An examination of the undisputed facts presented by the instant case aids us in our determination of whether Nelson had a legal duty to warn Schmidt. Velasco was ODECO's safety and training specialist aboard the OCEAN VIKING. Schmidt, Velasco and Nelson had all agreed among themselves that Velasco would be responsible for ensuring air quality in dubious areas. Moreover, the procedure utilized by Schmidt, Velasco and Nelson in the inspection of the OCEAN VIKING had become routine and their respective roles were well established. Every time an inspection was to be conducted, Velasco, using the Gastech meter, would test the atmosphere of the area to be inspected. Had the the air quality of compartment # 2 not been tested by Velasco prior to Schmidt's entry, Nelson conceivably might have been negligent in failing to warn his associates of the potential for danger, even considering Schmidt and Velasco's own level of professional expertise and their particular familiarity with the OCEAN VIKING. Such was not the case, however, because the Gastech meter utilized by Velasco had indicated a benign atmosphere in compartment # 2 and accordingly Velasco had pronounced the area safe. Clearly, Schmidt and Nelson had come to rely on Velasco and his competent use of the Gastech meter; indeed, they had no reason to suspect that either Velasco or his machine would fail. It follows that Nelson's reliance on Velasco's determination that the atmosphere in compartment # 2 was safe was reasonable under the circumstances.


Nelson was an inspector; his inspection focused on the structural integrity of the semi-submersible drilling rig. He was neither a designated competent person nor was he a marine chemist proficient in the science of atmospheric analysis. Nelson admittedly did not make air safety tests, and prior to undertaking the first of many phases of the OCEAN VIKING's structural inspection, Nelson inquired as to who would be responsible for testing the air in questionable environments. More precisely, Nelson asked if a marine chemist would be available to conduct air safety analyses. He was given assurances by Schmidt himself that Velasco was that person and that Velasco was eminently qualified to perform the requisite tests. So confident was Schmidt in Velasco's ability that Schmidt said that he would precede Nelson into any compartment tested and approved by Velasco. In fact, Schmidt consistently preceded Nelson into compartments targeted for inspection aboard the OCEAN VIKING. On these facts, we are unable to conclude that the district court erred in finding that Nelson owed no legal duty to warn Schmidt of the danger presented by the air in compartment # 2. The duty, rather, ran the other way.


Rule 56(c) of the Federal Rules of Civil Procedure provides that a movant is entitled to summary judgment "if the pleadings, depositions, answers to interrogatories, and admissions on file, together with the affidavits, if any, show that there is no genuine issue as to any material fact and that the moving party is entitled to judgment as a matter of law." Fed.R.Civ.P. 56(c). Miller-Schmidt correctly states the rule in this Circuit that summary judgment is rarely appropriate in negligence cases even when the material facts are undisputed. Davison v. Stanadyne, Inc., 718 F.2d 1334, 1338 (5th Cir.1983) (citations omitted). Miller-Schmidt also correctly asserts that in ruling on a motion for summary judgment, a district court is bound to refrain from deciding factual issues. Gross v. Southern Railway Co., 414 F.2d 292, 297 (5th Cir.1969). The pertinent facts in the instant case, however, are uncontroverted and are recited above. The question thus remaining in this case insofar as the appropriateness of the district court's grant of summary judgment in favor of the appellees is concerned is not one of fact but one of law.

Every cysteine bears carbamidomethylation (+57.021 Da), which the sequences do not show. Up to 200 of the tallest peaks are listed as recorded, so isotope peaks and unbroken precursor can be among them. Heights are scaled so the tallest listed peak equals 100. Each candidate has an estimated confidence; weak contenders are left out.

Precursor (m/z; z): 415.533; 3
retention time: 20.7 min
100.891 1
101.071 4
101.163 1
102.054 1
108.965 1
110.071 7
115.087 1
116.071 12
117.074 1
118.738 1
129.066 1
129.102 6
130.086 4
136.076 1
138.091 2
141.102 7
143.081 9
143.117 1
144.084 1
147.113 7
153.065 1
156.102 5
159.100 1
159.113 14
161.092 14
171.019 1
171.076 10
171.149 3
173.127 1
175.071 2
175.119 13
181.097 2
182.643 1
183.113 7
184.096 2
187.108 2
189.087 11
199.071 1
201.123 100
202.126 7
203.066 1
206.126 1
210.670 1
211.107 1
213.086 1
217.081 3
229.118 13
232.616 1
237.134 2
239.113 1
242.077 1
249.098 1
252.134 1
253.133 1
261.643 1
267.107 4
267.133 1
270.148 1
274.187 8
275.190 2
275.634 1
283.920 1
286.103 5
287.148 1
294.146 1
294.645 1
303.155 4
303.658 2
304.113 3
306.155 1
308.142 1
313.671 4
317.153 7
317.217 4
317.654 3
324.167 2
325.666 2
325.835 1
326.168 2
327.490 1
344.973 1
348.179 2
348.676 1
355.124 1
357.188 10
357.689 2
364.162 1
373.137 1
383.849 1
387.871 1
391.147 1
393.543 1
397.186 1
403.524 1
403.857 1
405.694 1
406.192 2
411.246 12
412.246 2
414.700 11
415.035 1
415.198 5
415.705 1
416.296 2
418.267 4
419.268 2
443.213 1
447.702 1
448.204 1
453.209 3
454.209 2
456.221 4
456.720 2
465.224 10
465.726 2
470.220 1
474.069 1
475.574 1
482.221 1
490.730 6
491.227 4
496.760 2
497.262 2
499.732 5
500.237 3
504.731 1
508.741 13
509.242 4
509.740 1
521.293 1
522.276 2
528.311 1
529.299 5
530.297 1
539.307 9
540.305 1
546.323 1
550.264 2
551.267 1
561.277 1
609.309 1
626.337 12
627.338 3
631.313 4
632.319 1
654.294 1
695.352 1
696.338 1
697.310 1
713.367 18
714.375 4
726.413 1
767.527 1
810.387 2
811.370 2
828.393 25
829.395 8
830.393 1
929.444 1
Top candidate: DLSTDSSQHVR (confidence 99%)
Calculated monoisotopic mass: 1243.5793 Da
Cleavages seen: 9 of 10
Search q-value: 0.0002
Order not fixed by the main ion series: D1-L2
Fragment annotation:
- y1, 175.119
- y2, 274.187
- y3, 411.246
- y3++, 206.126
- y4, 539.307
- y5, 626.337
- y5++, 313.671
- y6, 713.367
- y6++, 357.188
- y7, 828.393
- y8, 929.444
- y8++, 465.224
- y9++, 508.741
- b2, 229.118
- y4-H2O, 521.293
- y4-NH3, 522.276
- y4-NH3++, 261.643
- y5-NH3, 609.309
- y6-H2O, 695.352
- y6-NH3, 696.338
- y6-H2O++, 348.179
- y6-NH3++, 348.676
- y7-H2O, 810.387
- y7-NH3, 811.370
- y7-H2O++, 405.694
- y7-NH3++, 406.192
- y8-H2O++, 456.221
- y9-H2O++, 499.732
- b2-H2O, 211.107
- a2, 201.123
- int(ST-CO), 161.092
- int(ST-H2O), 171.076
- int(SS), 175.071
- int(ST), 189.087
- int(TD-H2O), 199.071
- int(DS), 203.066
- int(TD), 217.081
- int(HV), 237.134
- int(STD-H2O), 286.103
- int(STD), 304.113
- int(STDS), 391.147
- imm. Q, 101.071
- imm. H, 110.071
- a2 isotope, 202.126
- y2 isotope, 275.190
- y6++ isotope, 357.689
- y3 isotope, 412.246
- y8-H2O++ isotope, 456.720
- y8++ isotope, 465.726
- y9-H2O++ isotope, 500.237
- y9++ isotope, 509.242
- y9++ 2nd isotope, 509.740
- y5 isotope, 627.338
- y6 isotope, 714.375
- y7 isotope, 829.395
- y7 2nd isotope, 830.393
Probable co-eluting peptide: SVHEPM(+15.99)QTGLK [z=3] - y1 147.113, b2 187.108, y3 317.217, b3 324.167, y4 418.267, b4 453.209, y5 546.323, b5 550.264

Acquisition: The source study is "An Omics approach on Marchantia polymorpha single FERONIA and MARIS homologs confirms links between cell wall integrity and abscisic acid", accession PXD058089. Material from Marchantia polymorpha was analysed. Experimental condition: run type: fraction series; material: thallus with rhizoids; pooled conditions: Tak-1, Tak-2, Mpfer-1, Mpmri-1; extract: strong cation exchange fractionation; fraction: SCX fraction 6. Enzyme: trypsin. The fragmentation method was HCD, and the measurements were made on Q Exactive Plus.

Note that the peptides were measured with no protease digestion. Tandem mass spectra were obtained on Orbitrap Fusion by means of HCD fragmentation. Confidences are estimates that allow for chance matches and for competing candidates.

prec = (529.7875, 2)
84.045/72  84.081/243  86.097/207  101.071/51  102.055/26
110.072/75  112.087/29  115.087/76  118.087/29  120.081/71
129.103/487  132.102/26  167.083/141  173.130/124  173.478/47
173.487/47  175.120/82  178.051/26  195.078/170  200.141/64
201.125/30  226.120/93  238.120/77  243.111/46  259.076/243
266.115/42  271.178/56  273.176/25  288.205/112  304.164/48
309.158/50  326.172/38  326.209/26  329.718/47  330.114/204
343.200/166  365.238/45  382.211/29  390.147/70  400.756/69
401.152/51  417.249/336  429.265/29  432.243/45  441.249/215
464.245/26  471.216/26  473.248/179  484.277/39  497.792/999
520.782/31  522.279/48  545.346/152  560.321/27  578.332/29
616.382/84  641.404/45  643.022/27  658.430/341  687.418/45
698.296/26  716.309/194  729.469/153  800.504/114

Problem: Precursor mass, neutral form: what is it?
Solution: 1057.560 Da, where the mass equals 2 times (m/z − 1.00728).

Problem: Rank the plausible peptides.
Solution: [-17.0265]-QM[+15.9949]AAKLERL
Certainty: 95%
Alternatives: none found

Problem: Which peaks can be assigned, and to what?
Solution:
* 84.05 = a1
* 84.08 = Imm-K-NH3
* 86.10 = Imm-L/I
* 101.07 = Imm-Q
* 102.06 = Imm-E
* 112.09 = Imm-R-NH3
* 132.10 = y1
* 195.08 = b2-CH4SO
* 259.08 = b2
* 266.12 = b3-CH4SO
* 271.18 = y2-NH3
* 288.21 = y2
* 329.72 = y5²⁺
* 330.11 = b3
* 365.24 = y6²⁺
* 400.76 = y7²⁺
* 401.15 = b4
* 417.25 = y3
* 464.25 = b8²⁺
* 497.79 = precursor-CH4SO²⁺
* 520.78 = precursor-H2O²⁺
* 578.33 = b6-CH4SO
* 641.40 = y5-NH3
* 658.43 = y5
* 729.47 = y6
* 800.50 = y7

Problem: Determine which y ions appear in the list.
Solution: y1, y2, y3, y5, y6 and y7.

Absent legal duty, a cause of action for negligence must necessarily fail. Because we are unable to conclude that the district court erred in deciding that Nelson did not owe a legal duty to Schmidt, we affirm the grant of summary judgment in favor of the appellees. Moreover, in view of the agreement between Nelson, Schmidt and Velasco that Velasco would serve as the designated "competent person" with regard to inspections aboard the OCEAN VIKING, and the fact that Velasco had uniformly and consistently tested the air in onboard compartments successfully, we are unable to conclude that Nelson's conduct was unreasonable under the circumstances.



Concluding that Nelson had no legal duty to warn Schmidt of the danger posed by compartment # 2 and that his conduct was reasonable under the circumstances, we affirm the district court's grant of summary judgment in favor of ABS.




Under the Occupational Safety and Health Administration Act, a "competent person"

shall be designated by the employer in accordance with the applicable requirements of this section unless ... carried out by a National Fire Protection Association Certified Marine Chemist.


C.F.R. Sec. 1915.7(a)(1)

Additionally, a competent person shall have the

[c]apability to perform the tests and inspections required by Subparts B, C, D, and H of this part and to write the required logs.


C.F.R. Sec. 1915.7(b)(5)

Subpart B provides in part that

[b]efore employees are initially permitted to enter any of the ship's spaces designated in paragraphs (b)(1)(i), (ii), and (iii) of this section, the atmosphere in the space to be entered shall be tested for toxic atmospheric contaminants, and the space inspected for the presence of toxic or corrosive residues by a Marine Chemist, Industrial Hygienist or other person qualified to make these tests and inspections.

* * *

(2) If the tests indicate that the atmosphere in the space to be entered contains a concentration of toxic contaminants above the level which is immediately dangerous to life, the space shall be ventilated to reduce the concentration below the level immediately dangerous to life as defined in Sec. 1915.152(b)(1).


C.F.R. Sec. 1915.12(b)(1) & (2) (emphasis added)